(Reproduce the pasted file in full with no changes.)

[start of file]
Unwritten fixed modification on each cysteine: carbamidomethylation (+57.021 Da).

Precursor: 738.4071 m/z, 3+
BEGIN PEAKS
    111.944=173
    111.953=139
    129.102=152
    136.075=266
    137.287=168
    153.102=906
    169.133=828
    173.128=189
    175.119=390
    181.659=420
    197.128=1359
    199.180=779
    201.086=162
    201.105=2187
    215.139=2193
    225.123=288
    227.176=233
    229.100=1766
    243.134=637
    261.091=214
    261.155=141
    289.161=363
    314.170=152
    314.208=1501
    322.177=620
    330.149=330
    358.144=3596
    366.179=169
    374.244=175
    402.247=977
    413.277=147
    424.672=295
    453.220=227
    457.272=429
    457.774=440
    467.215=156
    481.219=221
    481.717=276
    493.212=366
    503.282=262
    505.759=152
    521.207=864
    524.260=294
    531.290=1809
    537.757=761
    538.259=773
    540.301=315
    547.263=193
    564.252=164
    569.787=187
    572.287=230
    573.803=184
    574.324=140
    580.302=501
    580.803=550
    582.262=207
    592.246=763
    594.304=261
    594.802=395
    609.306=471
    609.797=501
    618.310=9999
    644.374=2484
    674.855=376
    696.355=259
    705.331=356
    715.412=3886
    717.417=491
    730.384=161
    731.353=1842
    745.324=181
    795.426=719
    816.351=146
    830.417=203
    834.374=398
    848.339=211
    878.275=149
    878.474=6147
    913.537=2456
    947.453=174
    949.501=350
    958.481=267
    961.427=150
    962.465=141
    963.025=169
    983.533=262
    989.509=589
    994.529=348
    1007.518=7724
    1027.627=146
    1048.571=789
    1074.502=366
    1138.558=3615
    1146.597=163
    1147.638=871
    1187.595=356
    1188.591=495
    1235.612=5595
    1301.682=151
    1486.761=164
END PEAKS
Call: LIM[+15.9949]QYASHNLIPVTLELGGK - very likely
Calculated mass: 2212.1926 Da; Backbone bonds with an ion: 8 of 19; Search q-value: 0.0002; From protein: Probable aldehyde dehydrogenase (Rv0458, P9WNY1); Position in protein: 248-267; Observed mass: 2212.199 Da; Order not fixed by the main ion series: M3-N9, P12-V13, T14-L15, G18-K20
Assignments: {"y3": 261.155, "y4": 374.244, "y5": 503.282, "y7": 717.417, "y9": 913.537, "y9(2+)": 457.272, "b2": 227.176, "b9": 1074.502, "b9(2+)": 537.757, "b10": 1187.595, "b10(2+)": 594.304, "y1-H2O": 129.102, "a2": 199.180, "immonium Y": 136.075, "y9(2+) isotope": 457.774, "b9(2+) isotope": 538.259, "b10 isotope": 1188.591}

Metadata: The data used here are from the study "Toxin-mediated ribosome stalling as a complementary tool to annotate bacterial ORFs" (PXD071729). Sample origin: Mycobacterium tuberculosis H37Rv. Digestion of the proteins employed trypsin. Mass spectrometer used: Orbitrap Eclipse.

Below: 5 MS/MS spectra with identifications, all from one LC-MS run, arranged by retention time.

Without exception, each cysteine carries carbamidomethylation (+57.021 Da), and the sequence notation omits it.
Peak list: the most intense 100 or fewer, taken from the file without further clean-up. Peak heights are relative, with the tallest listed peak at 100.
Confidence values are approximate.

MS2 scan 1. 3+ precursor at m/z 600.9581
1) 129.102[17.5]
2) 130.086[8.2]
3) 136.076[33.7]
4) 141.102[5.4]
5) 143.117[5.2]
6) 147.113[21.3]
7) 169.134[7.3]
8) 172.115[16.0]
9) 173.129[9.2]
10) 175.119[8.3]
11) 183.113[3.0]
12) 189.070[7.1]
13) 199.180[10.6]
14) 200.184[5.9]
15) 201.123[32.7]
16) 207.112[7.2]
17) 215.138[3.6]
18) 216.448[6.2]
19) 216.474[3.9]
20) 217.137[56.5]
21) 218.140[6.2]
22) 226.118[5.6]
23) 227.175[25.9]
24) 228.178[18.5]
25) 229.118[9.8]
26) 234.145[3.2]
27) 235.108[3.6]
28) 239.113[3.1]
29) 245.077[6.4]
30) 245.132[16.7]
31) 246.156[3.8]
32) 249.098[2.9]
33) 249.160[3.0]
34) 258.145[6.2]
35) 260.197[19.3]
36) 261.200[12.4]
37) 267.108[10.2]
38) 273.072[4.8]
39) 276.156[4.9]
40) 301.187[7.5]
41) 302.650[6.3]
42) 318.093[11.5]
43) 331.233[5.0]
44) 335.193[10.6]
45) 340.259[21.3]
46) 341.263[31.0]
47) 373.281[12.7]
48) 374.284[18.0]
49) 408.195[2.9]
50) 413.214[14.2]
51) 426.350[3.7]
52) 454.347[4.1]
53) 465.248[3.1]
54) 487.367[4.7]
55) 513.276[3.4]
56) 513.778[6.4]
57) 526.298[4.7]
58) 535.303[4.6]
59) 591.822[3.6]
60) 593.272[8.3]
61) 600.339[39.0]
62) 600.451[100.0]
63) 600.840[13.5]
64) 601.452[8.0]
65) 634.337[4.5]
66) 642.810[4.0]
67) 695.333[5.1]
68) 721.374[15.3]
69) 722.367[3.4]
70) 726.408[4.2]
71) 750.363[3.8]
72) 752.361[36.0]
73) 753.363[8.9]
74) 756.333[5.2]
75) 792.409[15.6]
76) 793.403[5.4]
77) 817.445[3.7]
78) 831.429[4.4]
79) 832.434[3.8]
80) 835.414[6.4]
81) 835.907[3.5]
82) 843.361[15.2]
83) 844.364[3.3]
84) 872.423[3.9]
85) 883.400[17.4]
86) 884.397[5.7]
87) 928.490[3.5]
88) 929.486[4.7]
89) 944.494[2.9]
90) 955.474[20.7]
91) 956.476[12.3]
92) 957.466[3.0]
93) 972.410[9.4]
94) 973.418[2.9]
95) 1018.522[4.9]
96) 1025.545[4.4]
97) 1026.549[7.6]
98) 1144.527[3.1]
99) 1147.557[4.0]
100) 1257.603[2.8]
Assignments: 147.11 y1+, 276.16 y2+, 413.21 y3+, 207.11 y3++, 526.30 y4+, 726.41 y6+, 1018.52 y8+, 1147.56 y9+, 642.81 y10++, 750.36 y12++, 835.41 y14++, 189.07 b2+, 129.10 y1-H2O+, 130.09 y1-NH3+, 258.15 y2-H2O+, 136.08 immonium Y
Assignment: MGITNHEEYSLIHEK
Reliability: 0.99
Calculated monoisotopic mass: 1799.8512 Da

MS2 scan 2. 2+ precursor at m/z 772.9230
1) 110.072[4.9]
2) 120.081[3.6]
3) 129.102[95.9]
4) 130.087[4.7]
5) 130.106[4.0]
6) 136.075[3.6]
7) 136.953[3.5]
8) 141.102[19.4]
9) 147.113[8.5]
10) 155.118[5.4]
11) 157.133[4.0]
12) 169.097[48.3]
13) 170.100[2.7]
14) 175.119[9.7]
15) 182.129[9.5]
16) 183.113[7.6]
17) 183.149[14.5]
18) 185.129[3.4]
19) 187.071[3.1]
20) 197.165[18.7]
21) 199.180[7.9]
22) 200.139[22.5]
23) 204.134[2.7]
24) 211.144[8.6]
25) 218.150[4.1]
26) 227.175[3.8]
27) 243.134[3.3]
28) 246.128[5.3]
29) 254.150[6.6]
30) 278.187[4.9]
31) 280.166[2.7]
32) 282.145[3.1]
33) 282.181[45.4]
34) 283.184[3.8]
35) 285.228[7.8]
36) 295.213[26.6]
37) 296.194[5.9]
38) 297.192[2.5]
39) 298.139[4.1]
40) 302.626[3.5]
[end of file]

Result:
Unwritten fixed modification on each cysteine: carbamidomethylation (+57.021 Da).

Precursor: 738.4071 m/z, 3+
BEGIN PEAKS
    111.944=173
    111.953=139
    129.102=152
    136.075=266
    137.287=168
    153.102=906
    169.133=828
    173.128=189
    175.119=390
    181.659=420
    197.128=1359
    199.180=779
    201.086=162
    201.105=2187
    215.139=2193
    225.123=288
    227.176=233
    229.100=1766
    243.134=637
    261.091=214
    261.155=141
    289.161=363
    314.170=152
    314.208=1501
    322.177=620
    330.149=330
    358.144=3596
    366.179=169
    374.244=175
    402.247=977
    413.277=147
    424.672=295
    453.220=227
    457.272=429
    457.774=440
    467.215=156
    481.219=221
    481.717=276
    493.212=366
    503.282=262
    505.759=152
    521.207=864
    524.260=294
    531.290=1809
    537.757=761
    538.259=773
    540.301=315
    547.263=193
    564.252=164
    569.787=187
    572.287=230
    573.803=184
    574.324=140
    580.302=501
    580.803=550
    582.262=207
    592.246=763
    594.304=261
    594.802=395
    609.306=471
    609.797=501
    618.310=9999
    644.374=2484
    674.855=376
    696.355=259
    705.331=356
    715.412=3886
    717.417=491
    730.384=161
    731.353=1842
    745.324=181
    795.426=719
    816.351=146
    830.417=203
    834.374=398
    848.339=211
    878.275=149
    878.474=6147
    913.537=2456
    947.453=174
    949.501=350
    958.481=267
    961.427=150
    962.465=141
    963.025=169
    983.533=262
    989.509=589
    994.529=348
    1007.518=7724
    1027.627=146
    1048.571=789
    1074.502=366
    1138.558=3615
    1146.597=163
    1147.638=871
    1187.595=356
    1188.591=495
    1235.612=5595
    1301.682=151
    1486.761=164
END PEAKS
Call: LIM[+15.9949]QYASHNLIPVTLELGGK - very likely
Calculated mass: 2212.1926 Da; Backbone bonds with an ion: 8 of 19; Search q-value: 0.0002; From protein: Probable aldehyde dehydrogenase (Rv0458, P9WNY1); Position in protein: 248-267; Observed mass: 2212.199 Da; Order not fixed by the main ion series: M3-N9, P12-V13, T14-L15, G18-K20
Assignments: {"y3": 261.155, "y4": 374.244, "y5": 503.282, "y7": 717.417, "y9": 913.537, "y9(2+)": 457.272, "b2": 227.176, "b9": 1074.502, "b9(2+)": 537.757, "b10": 1187.595, "b10(2+)": 594.304, "y1-H2O": 129.102, "a2": 199.180, "immonium Y": 136.075, "y9(2+) isotope": 457.774, "b9(2+) isotope": 538.259, "b10 isotope": 1188.591}

Metadata: The data used here are from the study "Toxin-mediated ribosome stalling as a complementary tool to annotate bacterial ORFs" (PXD071729). Sample origin: Mycobacterium tuberculosis H37Rv. Digestion of the proteins employed trypsin. Mass spectrometer used: Orbitrap Eclipse.

Below: 5 MS/MS spectra with identifications, all from one LC-MS run, arranged by retention time.

Without exception, each cysteine carries carbamidomethylation (+57.021 Da), and the sequence notation omits it.
Peak list: the most intense 100 or fewer, taken from the file without further clean-up. Peak heights are relative, with the tallest listed peak at 100.
Confidence values are approximate.

MS2 scan 1. 3+ precursor at m/z 600.9581
1) 129.102[17.5]
2) 130.086[8.2]
3) 136.076[33.7]
4) 141.102[5.4]
5) 143.117[5.2]
6) 147.113[21.3]
7) 169.134[7.3]
8) 172.115[16.0]
9) 173.129[9.2]
10) 175.119[8.3]
11) 183.113[3.0]
12) 189.070[7.1]
13) 199.180[10.6]
14) 200.184[5.9]
15) 201.123[32.7]
16) 207.112[7.2]
17) 215.138[3.6]
18) 216.448[6.2]
19) 216.474[3.9]
20) 217.137[56.5]
21) 218.140[6.2]
22) 226.118[5.6]
23) 227.175[25.9]
24) 228.178[18.5]
25) 229.118[9.8]
26) 234.145[3.2]
27) 235.108[3.6]
28) 239.113[3.1]
29) 245.077[6.4]
30) 245.132[16.7]
31) 246.156[3.8]
32) 249.098[2.9]
33) 249.160[3.0]
34) 258.145[6.2]
35) 260.197[19.3]
36) 261.200[12.4]
37) 267.108[10.2]
38) 273.072[4.8]
39) 276.156[4.9]
40) 301.187[7.5]
41) 302.650[6.3]
42) 318.093[11.5]
43) 331.233[5.0]
44) 335.193[10.6]
45) 340.259[21.3]
46) 341.263[31.0]
47) 373.281[12.7]
48) 374.284[18.0]
49) 408.195[2.9]
50) 413.214[14.2]
51) 426.350[3.7]
52) 454.347[4.1]
53) 465.248[3.1]
54) 487.367[4.7]
55) 513.276[3.4]
56) 513.778[6.4]
57) 526.298[4.7]
58) 535.303[4.6]
59) 591.822[3.6]
60) 593.272[8.3]
61) 600.339[39.0]
62) 600.451[100.0]
63) 600.840[13.5]
64) 601.452[8.0]
65) 634.337[4.5]
66) 642.810[4.0]
67) 695.333[5.1]
68) 721.374[15.3]
69) 722.367[3.4]
70) 726.408[4.2]
71) 750.363[3.8]
72) 752.361[36.0]
73) 753.363[8.9]
74) 756.333[5.2]
75) 792.409[15.6]
76) 793.403[5.4]
77) 817.445[3.7]
78) 831.429[4.4]
79) 832.434[3.8]
80) 835.414[6.4]
81) 835.907[3.5]
82) 843.361[15.2]
83) 844.364[3.3]
84) 872.423[3.9]
85) 883.400[17.4]
86) 884.397[5.7]
87) 928.490[3.5]
88) 929.486[4.7]
89) 944.494[2.9]
90) 955.474[20.7]
91) 956.476[12.3]
92) 957.466[3.0]
93) 972.410[9.4]
94) 973.418[2.9]
95) 1018.522[4.9]
96) 1025.545[4.4]
97) 1026.549[7.6]
98) 1144.527[3.1]
99) 1147.557[4.0]
100) 1257.603[2.8]
Assignments: 147.11 y1+, 276.16 y2+, 413.21 y3+, 207.11 y3++, 526.30 y4+, 726.41 y6+, 1018.52 y8+, 1147.56 y9+, 642.81 y10++, 750.36 y12++, 835.41 y14++, 189.07 b2+, 129.10 y1-H2O+, 130.09 y1-NH3+, 258.15 y2-H2O+, 136.08 immonium Y
Assignment: MGITNHEEYSLIHEK
Reliability: 0.99
Calculated monoisotopic mass: 1799.8512 Da

MS2 scan 2. 2+ precursor at m/z 772.9230
1) 110.072[4.9]
2) 120.081[3.6]
3) 129.102[95.9]
4) 130.087[4.7]
5) 130.106[4.0]
6) 136.075[3.6]
7) 136.953[3.5]
8) 141.102[19.4]
9) 147.113[8.5]
10) 155.118[5.4]
11) 157.133[4.0]
12) 169.097[48.3]
13) 170.100[2.7]
14) 175.119[9.7]
15) 182.129[9.5]
16) 183.113[7.6]
17) 183.149[14.5]
18) 185.129[3.4]
19) 187.071[3.1]
20) 197.165[18.7]
21) 199.180[7.9]
22) 200.139[22.5]
23) 204.134[2.7]
24) 211.144[8.6]
25) 218.150[4.1]
26) 227.175[3.8]
27) 243.134[3.3]
28) 246.128[5.3]
29) 254.150[6.6]
30) 278.187[4.9]
31) 280.166[2.7]
32) 282.145[3.1]
33) 282.181[45.4]
34) 283.184[3.8]
35) 285.228[7.8]
36) 295.213[26.6]
37) 296.194[5.9]
38) 297.192[2.5]
39) 298.139[4.1]
40) 302.626[3.5]